There’s something to be said for organic food grown close to home.
And it will be said, at the Hyatt Morristown on Sept. 22, 2013. Sustainable Morristown’s third annual Locally Grown Sunday Supper will feature samples prepared by chefs from 17 local establishments, using ingredients from six area farms.
Throw in music by the Byrdgrass band and a silent auction of food baskets; bicycles; yoga- , glass sculpting- and dinner parties; a day of falconry and a day driving a Tesla Model S — we’re just scratching the surface here–and you have all the fixings for a special night.
“It’s about getting to know where your food actually comes from, and that inherently builds community,” said Erin Guthrie, a spokesperson for the nonprofit Sustainable Morristown.
“Food is the foundation of how we sustain ourselves. Getting to know that network will sustain our community.”
If you hurry, you can buy tickets at discounted rates of $85 for an individual and $150 per couple. Prices at the door are $100/$175. Proceeds benefit Sustainable Morristown. The event runs from 4 pm to 7 pm.
Roasted Griggstown Pheasant with Fresh Peach Mostarda?
Locally Grown Supper Sunday
Sept. 22, 2013
Hyatt Morristown, 4 -7 pm
Tickets: $85 individual/$150 couple in advance; $100/$175 at door
And there still is time to nominate candidates for the annual Triple Bottom Line awards, which honor Morristown people who epitomize the principles of “People, Planet, Prosperity.”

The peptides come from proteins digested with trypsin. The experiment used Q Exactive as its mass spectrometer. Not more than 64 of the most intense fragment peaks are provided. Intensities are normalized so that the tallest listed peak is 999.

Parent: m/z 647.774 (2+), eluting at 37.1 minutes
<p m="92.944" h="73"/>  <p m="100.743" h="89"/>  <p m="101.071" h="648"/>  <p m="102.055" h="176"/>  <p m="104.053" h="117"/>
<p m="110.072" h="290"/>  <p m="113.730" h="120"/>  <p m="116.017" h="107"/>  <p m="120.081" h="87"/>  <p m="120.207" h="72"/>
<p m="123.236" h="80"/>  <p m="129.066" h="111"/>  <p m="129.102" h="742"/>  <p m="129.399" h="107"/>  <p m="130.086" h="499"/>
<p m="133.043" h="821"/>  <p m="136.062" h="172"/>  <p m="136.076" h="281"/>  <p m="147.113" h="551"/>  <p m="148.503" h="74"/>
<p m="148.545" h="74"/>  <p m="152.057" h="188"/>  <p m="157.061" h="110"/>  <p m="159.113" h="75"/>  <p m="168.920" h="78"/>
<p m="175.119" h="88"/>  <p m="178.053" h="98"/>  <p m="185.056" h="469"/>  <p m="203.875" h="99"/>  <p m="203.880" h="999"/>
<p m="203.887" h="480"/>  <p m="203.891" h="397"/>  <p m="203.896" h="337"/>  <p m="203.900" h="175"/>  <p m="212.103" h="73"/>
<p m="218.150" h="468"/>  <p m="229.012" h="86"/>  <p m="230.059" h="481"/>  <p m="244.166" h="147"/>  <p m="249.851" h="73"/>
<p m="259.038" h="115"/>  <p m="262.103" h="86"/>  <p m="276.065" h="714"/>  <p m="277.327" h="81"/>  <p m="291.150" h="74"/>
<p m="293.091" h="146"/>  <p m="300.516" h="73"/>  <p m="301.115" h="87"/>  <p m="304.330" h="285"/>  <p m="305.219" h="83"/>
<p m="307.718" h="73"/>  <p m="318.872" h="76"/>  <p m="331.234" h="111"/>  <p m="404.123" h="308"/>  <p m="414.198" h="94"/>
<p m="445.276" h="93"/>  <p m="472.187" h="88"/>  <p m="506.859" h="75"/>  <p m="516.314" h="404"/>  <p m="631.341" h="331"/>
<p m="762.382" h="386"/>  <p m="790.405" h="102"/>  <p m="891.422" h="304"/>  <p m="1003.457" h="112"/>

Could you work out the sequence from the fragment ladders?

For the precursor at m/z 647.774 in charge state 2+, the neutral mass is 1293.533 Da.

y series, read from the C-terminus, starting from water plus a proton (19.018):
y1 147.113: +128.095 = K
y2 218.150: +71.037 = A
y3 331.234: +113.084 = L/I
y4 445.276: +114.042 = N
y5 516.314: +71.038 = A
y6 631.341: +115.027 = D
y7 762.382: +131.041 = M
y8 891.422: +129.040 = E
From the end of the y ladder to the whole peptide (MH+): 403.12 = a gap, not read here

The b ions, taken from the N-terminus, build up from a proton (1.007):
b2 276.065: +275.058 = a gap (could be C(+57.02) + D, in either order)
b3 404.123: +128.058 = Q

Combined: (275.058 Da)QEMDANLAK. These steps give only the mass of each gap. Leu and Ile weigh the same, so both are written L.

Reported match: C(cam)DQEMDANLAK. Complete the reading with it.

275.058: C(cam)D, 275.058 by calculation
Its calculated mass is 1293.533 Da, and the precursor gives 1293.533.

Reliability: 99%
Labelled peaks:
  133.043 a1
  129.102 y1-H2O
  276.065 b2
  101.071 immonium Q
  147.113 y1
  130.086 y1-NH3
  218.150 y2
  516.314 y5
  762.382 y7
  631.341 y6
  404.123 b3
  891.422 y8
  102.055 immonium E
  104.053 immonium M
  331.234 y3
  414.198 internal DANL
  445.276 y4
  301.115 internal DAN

“We want to promote the health-, environmental and economic benefits of sustainable dining,” said Paul Miller, a founder of Sustainable Morristown and coordinator of the town’s Office of Sustainability.
To prove that healthy eating doesn’t have to be expensive, the Community Soup Kitchen will show off its vegetarian minestrone soup.
Further in keeping with the dinner’s theme, the utensils will be compostable. At last weekend’s Gran Fondo New Jersey cycling event, Sustainable Morristown orchestrated the composting and recycling of more than a ton of food wastes. Put another way, some 85 percent of wastes generated that day did not end in a landfill, Paul said.
The next challenge is generating more organic food for restaurants.
“There is more demand than capacity,” Paul said. “We need more farms.”